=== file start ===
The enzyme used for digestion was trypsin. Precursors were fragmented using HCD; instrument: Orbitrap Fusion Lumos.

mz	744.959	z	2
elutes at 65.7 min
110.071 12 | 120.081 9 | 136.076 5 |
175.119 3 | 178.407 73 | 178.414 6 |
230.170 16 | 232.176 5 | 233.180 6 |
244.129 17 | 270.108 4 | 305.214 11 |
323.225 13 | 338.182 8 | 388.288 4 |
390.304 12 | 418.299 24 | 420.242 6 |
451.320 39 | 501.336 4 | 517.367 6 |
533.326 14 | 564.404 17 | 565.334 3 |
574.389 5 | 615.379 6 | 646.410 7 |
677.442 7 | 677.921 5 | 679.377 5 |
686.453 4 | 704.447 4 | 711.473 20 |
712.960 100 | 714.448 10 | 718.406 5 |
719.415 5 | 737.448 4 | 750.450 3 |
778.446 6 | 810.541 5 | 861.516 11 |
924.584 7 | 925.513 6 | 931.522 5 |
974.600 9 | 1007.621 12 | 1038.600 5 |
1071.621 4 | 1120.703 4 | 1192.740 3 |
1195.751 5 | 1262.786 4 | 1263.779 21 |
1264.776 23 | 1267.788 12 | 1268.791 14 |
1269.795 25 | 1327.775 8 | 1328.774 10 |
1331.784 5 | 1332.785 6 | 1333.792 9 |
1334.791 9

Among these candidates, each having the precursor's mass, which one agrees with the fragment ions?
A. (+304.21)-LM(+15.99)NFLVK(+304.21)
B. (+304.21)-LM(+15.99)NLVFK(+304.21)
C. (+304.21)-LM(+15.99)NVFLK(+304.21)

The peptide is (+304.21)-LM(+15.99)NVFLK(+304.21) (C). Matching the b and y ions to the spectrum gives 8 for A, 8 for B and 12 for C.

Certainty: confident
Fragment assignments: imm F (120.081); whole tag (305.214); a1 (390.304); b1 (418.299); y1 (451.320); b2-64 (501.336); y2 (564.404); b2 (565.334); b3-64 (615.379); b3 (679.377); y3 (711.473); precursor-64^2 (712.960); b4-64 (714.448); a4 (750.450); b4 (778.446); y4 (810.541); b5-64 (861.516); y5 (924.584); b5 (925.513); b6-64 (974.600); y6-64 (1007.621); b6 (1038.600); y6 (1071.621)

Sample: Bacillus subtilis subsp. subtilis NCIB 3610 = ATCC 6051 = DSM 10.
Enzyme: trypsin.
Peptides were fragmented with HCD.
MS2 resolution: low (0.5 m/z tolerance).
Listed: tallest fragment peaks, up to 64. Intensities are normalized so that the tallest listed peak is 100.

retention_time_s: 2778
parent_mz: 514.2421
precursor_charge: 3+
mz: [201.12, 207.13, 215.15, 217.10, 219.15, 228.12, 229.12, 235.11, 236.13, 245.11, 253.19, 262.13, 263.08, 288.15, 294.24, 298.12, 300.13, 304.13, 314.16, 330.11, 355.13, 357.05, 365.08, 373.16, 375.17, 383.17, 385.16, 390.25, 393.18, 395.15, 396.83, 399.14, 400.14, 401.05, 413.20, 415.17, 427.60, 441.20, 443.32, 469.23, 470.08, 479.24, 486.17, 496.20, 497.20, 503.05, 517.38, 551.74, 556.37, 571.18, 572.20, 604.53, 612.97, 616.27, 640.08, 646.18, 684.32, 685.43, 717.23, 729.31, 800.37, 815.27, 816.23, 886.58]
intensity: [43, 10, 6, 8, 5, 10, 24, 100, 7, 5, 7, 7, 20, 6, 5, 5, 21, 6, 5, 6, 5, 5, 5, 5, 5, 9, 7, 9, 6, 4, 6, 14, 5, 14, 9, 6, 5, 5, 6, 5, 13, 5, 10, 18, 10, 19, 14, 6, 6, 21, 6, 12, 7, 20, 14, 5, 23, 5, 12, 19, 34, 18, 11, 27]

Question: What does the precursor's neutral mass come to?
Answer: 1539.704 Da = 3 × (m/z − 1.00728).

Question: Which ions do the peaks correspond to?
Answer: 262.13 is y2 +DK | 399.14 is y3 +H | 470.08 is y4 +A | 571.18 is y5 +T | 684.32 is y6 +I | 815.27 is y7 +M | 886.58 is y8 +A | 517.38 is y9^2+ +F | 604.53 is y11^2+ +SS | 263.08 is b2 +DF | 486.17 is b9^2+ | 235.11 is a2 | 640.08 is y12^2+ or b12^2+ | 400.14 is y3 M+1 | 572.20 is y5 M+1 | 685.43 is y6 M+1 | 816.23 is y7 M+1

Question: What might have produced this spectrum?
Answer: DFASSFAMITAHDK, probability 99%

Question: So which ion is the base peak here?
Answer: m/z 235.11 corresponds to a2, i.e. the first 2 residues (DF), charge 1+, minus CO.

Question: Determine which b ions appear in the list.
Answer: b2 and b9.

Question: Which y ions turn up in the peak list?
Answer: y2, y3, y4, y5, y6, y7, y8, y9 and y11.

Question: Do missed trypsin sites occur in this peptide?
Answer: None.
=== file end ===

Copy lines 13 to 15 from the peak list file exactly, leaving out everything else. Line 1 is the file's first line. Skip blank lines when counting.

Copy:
677.442 7 | 677.921 5 | 679.377 5 |
686.453 4 | 704.447 4 | 711.473 20 |
712.960 100 | 714.448 10 | 718.406 5 |